How Are Science Fairs Faring?
For more than half a century, the annual science fair has been a fixture in many a school's academic life, both for science teachers, who guide classes through the hands-on experience of researching topics of interest, and for students, who often hectically put the finishing touches on their work the night before it is exhibited in the school gym or other public space. From there, winning submissions can advance to district or regional science fairs and—with enough scientific know-how and inspiration, as well as school and parental support—to national science competitions. It's a pathway that, for years, has distinguished up-and-coming scientists and has provided a glowing addition to their college applications.
Two seniors from Acalanes High School, part of the Acalanes Union High School District in Lafayette, Calif., shared the top $75,000 prize in the prestigious Intel International Science and Engineering Fair (ISEF) in May for their project, "The Treatment of Simulated Cancer Cells with Compton Scattering-Produced Secondary Radiation," a potentially more effective and less expensive cancer treatment which places tin metal near tumors before radiation therapy. In the second year of the national Disney Planet Challenge—a contest focusing on environmentally-oriented research by entire elementary and middle school classes—the fifth-graders at the Erwine Intermediate School from the Coventry Local Schools in Akron, Ohio, won top honors for their entry, "Stand Your Ground—Stomp Out Invasive Plants," which involved identifying and destroying invasive plants across two acres at nearby Cuyahoga Valley National Park.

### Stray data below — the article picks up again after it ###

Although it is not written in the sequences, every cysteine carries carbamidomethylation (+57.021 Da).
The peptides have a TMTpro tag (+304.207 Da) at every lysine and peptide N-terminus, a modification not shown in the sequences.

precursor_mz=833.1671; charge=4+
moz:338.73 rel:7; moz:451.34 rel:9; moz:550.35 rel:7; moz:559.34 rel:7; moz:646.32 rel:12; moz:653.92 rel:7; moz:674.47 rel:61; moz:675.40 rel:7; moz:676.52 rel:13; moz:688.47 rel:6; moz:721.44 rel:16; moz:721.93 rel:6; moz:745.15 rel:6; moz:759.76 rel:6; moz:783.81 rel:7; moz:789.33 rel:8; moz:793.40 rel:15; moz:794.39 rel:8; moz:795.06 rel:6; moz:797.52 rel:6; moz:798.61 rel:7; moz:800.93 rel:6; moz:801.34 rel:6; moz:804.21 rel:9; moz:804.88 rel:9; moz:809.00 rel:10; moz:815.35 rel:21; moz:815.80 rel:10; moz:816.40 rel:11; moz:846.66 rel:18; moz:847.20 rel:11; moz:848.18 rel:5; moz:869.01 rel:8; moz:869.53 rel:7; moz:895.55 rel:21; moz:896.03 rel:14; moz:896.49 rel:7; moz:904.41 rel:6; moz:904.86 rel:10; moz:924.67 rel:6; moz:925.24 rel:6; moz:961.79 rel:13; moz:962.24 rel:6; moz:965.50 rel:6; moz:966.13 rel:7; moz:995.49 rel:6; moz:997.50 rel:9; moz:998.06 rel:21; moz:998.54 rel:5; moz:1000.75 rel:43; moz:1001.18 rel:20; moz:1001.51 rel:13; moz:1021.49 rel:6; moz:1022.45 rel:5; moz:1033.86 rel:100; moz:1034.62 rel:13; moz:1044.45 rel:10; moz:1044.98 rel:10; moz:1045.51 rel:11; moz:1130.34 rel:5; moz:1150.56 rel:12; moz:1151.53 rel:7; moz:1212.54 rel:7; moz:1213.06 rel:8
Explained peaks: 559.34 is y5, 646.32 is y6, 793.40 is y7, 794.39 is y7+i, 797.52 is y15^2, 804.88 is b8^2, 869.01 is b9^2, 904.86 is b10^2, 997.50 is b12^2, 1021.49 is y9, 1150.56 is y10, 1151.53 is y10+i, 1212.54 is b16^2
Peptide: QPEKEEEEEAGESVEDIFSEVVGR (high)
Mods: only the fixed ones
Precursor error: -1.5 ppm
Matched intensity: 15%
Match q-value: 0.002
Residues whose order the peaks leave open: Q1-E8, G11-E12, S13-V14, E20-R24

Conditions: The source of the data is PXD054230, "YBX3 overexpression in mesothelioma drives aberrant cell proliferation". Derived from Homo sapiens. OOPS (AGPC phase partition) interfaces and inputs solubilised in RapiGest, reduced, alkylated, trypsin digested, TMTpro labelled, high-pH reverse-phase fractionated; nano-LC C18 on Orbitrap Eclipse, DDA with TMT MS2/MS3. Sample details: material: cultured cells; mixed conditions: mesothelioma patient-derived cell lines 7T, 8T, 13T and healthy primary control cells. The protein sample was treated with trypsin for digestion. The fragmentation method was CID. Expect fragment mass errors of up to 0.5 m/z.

In the first annual Google Global Science Fair, a completely online event, the grand prize winner offered improved treatments for patients with ovarian cancer who had built up resistance to existing chemotherapy drugs. She won a $50,000 college scholarship, a trip to the Galapagos Islands, and an internship at the world- famous European Organization for Nuclear Research in Geneva, Switzerland.
For all the glory and other rewards that accompany these events, National Science Teachers Association President Francis Eberle says that the greatest value of science fairs, especially at the school and district levels, is that all participants receive a crash course in how science works. "A science fair allows students to raise their own questions, to answer those questions, and to come up with evidence for those answers," he explains. "It allows students to engage in doing science."
That may sound like an infallible formula for making the most of high school science, and last fall President Obama added his own element by hosting a science fair at the White House. But in recent years, a growing number of schools and districts have been skipping science fairs, especially on the high school level—a casualty, say the proponents of these competitions, to the requirements of the No Child Left Behind law and the pressures of preparing students for standardized achievement tests.
Tougher Times at the Grassroots
While higher-profile international events—from the Intel fair, to the Siemens Westinghouse Science and Technology Competition, to the recent efforts of Disney and Google—are going strong, there's rising concern about the grassroots science fairs that feed them.
Over the past decade, the Los Angeles County Science Fair, one of about 350 regional fairs across the country that attract the top student winners in school and district competitions, has seen the number of participating schools drop from 244 to 185.
At the regional Tidewater Science Fair in Virginia, the number of high school student projects declined from 450 in 1996 to under 200 in 2004, when the state's Standards of Learning (SOL) tests designed to meet NCLB requirements took effect, and all but two of the more than a dozen districts eligible for the science fair dropped out.
Danny Peters, who directed the Tidewater competition from 2005 to 2010, increased participation to more than 300 by admitting middle school projects, but he says that the number of high school projects has wobbled between 100 and 120. "SOLs came into play, and that changed the way science was taught," he says. "Doing science projects takes time from the teacher's day. For the schools that do participate, it's teachers who promote science projects. Without teachers promoting them, there's not much participation."